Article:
Need to Integrate Asia Bond Markets

Key Business Lobby Floats FTA Panel

Stronger Efforts Must for Asia

Fresh Push for Deeper Regional Monetary Cooperation

 

 

 

 

Need to Integrate Asia Bond Markets

The Star, Online
March 30, 2004

Second Finance Minister Tan Sri Nor Mohamed Yakcop has urged Asian countries to develop harmonised standards and practices to integrate the current fragmented national bond markets in the region. He said Asia should integrate the more developed with the less efficient markets that required capacity building. The region would not be able to reap the full benefits of efficient and vibrant bond markets as long as Asian bond markets remained fragmented, he told the Kuala Lumpur International Bond Conference yesterday. “The risk is that the region will be sidelined by global investors. In the financial market, size and efficiency are critical factors in building liquidity to attract international investors,'' he added.

Click here to read the full Article: http://biz.thestar.com.my/news/story.asp?file=/2004/3/30/business/7652859&newspage=Search

 Back to Top

Key Business Lobby Floats FTA Panel

The Japan Times
March 13, 2004

The Japan Business Federation (Nippon Keidanren) proposed on March 12, the creation of a strategy panel headed by Prime Minister Junichiro Koizumi and a special ministerial post to promote economic collaboration with East Asian economies, including the conclusion of free-trade agreements. Nippon Keidanren, the nation's most powerful business lobby, said Japan needs to forge economic pacts with other Asian nations, including FTAs, as soon as possible. Japan recently launched FTA negotiations with other Asian countries, including Malaysia, the Philippines and South Korea.

Click here to read the full Article: http://www.japantimes.co.jp/cgi-bin/getarticle.pl5?nb20040313a2.htm

 Back to Top

Stronger Efforts Must for Asia

An Institute of Economic Growth (IEG) study of regional and preferential trade agreements has called for stronger regional integration efforts in the form of trade blocs in Asia. The study points out that it is ironical that fast growth of intra regional trade in Asia has not been followed by any regional integration in the form of trade blocs. This is depriving Asia of a vast opportunity for trade creation and improvement in the welfare of Asian countries which is likely to have a positive effect on the welfare of other countries also.

Titled "Preferential trading agreements and regional trade: implications for Asia," the IEG working paper says that it is unfortunate that there is no serious move in Asia to form a strong and genuine free trade area covering the large region despite GATT and WTO rules being biased toward regional trade arrangements and despite the internal and external factors strongly favouring such a regional framework.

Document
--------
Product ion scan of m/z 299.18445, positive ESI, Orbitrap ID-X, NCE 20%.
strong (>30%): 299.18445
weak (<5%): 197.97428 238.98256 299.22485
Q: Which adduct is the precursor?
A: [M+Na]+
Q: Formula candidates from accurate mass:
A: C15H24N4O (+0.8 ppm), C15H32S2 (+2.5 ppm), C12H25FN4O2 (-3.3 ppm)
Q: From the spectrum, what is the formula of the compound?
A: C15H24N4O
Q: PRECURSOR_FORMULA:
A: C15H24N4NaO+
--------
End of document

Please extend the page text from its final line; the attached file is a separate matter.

Click here to read the full Report: http://ieg.nic.in/, Working Papers, E 240 Ramesh Chand

 Back to Top

Fresh Push for Deeper Regional Monetary Cooperation

The Business Times, Singapore Edition
March 2, 2004

Sometime this month, high-level government officials from the Asean+3 group will report on a study that could have a profound effect on exchange rate and monetary cooperation in East Asia.

If the finance ministers decide to act on the findings of the study, which has been largely kept under wraps since it was initiated last year, it could mark the first step on a road to regional monetary union.

The study, by what is known as the Asean+3 Research Group, is examining a possible 'exchange rate arrangement' for East Asia and the need for a 'regional financial architecture', according Daikichi Momma, a senior official in the Japanese Finance Ministry's international bureau. The plan could involve the evolution of the Chiang Mai network of currency swaps into a regional monetary mechanism, he suggests.

These swaps are bilateral agreements under which East Asian monetary authorities plus Australia agree to support the individual countries they contract with by offering them currency support in the event of a balance of payments crisis, such as that which hit Asia in 1997.

The Asean+3 study may recommend that these bilateral swaps be 'multi-lateralised' into a kind of regional currency fund, according to Mr Momma.

But the study - to be reviewed at the next meeting of the Asean+3 Research Group consisting of research institutes from the six most advanced Asean states plus Japan, China and South Korea - covers more aspects than just the development of the Chiang Mai swaps network, a senior source close to the Bank of Japan told BT.

It also reviews possible exchange rate arrangements for East Asia.

Click here to read the full Article: http://newslink.asia1.com.sg/

 

 Back to Top